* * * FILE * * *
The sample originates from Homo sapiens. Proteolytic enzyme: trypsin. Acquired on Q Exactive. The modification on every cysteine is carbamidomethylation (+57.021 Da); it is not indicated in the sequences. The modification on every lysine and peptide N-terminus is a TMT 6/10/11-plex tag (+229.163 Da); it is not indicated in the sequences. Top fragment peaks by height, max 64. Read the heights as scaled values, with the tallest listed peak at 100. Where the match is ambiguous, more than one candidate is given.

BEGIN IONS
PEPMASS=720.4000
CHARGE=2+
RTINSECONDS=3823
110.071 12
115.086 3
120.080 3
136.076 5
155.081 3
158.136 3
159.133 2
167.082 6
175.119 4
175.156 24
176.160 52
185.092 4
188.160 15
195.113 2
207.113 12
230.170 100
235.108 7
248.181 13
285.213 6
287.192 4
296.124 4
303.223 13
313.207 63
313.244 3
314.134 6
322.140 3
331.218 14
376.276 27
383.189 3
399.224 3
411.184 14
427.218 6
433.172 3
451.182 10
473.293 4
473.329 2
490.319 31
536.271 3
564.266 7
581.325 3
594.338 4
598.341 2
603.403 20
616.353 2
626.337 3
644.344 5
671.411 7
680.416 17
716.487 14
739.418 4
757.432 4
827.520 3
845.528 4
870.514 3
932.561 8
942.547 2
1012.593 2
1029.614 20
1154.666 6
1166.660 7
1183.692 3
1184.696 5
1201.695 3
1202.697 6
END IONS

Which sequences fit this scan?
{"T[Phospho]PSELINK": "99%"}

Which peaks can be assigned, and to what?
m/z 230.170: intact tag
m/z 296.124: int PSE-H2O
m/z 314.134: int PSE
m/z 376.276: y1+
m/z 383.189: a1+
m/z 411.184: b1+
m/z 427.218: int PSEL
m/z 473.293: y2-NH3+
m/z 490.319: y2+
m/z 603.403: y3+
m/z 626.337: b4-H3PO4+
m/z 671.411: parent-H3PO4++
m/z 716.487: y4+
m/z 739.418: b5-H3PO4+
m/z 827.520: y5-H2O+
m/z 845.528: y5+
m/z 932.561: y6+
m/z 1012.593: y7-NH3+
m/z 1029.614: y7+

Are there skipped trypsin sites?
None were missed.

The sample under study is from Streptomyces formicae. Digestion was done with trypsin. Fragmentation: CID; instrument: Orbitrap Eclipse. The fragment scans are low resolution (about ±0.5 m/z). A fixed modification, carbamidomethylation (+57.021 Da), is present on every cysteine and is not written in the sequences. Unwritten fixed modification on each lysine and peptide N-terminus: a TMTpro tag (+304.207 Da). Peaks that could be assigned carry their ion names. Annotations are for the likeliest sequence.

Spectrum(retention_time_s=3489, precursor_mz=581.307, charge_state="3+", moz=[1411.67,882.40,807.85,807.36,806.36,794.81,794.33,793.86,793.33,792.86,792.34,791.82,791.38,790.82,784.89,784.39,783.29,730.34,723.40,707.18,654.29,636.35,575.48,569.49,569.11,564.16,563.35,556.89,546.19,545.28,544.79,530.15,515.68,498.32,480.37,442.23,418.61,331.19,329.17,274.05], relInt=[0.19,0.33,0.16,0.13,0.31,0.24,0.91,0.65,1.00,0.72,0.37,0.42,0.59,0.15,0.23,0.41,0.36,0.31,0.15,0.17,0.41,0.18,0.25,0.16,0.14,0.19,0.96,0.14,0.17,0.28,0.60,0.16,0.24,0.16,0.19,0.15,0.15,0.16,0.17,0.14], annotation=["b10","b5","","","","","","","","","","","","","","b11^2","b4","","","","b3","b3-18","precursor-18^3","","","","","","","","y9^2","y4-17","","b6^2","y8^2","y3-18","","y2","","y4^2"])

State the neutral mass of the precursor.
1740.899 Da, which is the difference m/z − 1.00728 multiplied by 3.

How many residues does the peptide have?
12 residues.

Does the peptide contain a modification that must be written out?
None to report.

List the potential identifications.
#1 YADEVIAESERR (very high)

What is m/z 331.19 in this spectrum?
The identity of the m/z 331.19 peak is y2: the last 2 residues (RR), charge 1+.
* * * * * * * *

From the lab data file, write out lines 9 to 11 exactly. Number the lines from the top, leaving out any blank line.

136.076 5
155.081 3
158.136 3